Amid the clamor for a more responsive and effective police force, the Philippine National Police (PNP) announced its adoption of a high-tech approach to crime fighting that integrates information and communication technologies (ICT) in its crime fighting strategy.
Last week, the PNP formalized its partnership with ICT solutions provider Mod.Net.Ph Internet Infrastructure Inc. which is expected to jumpstart a slew of computerization initiatives within the national police force.
This alliance addresses the most basic automation requirements of the PNP. Mod.Net has offered to provide – free of charge – an e-mail communication system, basic Internet connectivity, and Internet and e-mail security solutions to the police agency.
“Mod.Net has offered its services to the PNP to help improve the police organization’s ICT system that covers various divisions, directorates and police districts across the country. These solutions are targeted to not only facilitate communication and coordination among various PNP units, but to secure the PNP’s virtual communication channels as well,” Mod.Net chair and chief executive officer Judith Duavit Vazquez said.
According to Vazquez, Phase 1 of the program covers the installation of Internet firewalls with virtual private network (VPN) capabilities to secure all Internet access points of the PNP. An Internet-based e-mail communications system with a built-in Level-3 security will be set up as well.
Phase 2 involves the development of a comprehensive ICT security solution strategy for the PNP’s Command and Control Centers (COC). The COCs are envisioned to serve as “intelligent data gathering and response action hubs,” which will be dispersed in strategic spots within the metropolis.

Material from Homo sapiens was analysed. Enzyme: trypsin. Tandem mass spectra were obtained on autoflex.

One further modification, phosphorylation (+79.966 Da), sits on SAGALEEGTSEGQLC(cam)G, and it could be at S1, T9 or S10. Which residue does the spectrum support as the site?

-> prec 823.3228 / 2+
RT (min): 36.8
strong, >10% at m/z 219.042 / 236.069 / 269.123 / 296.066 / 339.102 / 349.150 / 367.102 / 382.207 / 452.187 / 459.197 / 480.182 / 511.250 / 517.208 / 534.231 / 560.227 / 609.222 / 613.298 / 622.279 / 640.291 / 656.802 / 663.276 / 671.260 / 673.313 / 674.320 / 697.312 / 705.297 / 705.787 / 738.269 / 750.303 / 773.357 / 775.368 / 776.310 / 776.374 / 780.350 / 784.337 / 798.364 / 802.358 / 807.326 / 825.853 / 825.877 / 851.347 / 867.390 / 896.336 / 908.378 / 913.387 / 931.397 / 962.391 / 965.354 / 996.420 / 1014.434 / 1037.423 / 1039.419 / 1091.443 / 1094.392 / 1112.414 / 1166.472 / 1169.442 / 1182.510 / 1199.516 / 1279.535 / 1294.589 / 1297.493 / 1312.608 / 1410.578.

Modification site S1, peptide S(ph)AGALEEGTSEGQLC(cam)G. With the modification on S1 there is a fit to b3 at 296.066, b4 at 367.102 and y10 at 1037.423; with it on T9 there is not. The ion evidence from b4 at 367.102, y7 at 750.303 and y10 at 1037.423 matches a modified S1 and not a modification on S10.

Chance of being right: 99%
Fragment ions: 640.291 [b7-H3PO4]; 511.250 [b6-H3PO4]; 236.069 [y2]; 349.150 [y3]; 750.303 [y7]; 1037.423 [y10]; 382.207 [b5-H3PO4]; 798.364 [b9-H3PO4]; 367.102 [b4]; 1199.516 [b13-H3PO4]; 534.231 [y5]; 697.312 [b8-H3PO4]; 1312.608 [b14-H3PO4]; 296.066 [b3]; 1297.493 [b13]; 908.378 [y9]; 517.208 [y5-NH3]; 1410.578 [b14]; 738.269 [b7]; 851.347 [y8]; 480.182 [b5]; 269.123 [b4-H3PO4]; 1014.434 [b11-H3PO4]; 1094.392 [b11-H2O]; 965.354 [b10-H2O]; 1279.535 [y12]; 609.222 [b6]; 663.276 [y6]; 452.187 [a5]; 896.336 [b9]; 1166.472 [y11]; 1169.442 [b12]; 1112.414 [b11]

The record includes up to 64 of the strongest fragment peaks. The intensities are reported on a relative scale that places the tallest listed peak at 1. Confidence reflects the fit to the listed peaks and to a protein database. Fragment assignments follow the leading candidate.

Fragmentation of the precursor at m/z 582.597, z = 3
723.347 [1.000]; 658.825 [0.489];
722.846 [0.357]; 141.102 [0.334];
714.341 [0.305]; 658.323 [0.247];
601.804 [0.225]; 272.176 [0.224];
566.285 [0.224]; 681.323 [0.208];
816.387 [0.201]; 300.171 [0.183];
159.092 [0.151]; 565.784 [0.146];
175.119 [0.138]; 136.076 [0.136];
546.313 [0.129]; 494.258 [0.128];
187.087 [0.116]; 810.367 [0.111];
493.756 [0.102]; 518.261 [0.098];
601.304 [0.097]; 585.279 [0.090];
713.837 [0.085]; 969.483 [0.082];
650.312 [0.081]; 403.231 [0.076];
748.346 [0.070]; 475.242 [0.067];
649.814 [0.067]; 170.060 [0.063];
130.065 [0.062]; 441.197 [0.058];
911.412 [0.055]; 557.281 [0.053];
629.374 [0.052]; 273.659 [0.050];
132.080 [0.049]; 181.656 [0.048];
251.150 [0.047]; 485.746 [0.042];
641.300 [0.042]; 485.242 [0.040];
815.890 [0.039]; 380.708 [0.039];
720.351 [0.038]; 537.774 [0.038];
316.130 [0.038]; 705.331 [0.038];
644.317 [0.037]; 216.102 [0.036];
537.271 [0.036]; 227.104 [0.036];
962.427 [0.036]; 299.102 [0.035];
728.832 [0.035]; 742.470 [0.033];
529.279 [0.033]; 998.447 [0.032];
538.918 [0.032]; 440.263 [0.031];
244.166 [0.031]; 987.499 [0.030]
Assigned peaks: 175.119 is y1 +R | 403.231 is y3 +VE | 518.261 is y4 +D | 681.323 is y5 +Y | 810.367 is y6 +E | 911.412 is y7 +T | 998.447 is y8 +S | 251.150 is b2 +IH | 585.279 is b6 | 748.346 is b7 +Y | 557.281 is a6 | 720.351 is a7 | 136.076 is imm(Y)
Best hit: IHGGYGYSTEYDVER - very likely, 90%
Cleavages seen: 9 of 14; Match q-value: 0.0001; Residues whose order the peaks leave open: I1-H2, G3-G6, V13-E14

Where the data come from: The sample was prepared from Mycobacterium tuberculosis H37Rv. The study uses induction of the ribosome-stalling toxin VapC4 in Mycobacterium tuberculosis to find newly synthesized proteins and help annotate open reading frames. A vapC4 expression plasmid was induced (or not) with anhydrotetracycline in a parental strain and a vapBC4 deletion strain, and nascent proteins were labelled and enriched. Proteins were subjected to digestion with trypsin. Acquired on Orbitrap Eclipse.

“The COCs will be instrumental in our quest for a more effective police force,” Ricardo de Leon, director of the PNP community relations office, said. These hubs, he explained, will be equipped with an incident monitoring system that will capture all reports and requests for police assistance, and track actual police response.
“With all these in place – with everything centralized in the COCs and with information sharing made faster and easier through the Internet – we expect to improve crime reporting and prevention and hope to lower (the current) crime rate by up to 40 percent,” PNP Director General Hermogenes Ebdane Jr. said in a statement.
“With Mod.Net’s help, the PNP would be able to facilitate communication within the organization, be more accessible to the public, and be able to provide prompt and quality response to public complaints and queries,” Ebdane continued.
While private sector assistance is vital, the PNP leadership said support from other government agencies is also crucial.
Cognizant of the police agency’s need for wider and more secure communication channels to improve public service, the National Telecommunications Commission (NTC) has offered its support to the PNP’s crime fighting campaign.
“The NTC is supportive of the PNP’s modernization efforts. We at the NTC will be on hand to facilitate the use of any frequency that the PNP may require,” NTC Commissioner Armi Jane Borje told reporters during the contract signing ceremonies between Mod.Net and PNP.
The NTC is the sole government body tasks to oversee frequency management and ensure the effective use of the radio spectrum which, as pointed out by Borje, is a “limited natural resource.” CALL 117 Also in line with the PNP’s thrust to be more accessible and responsive to the public, the national police agency announced it is centralizing its police emergency hotlines for both voice calls and text messages.
PNP used to maintain numbers 2920 for its TXT PNP emergency response project, and hotline 117 for its Call PNP program. Complaints, requests for assistance, and emergency cases may be reported to the police – under these programs – either through text messages (2920) or voice calls (117).
Under the new hotline scheme, however, both text or voice call reports may be forwarded to the PNP using a single 117 hotline.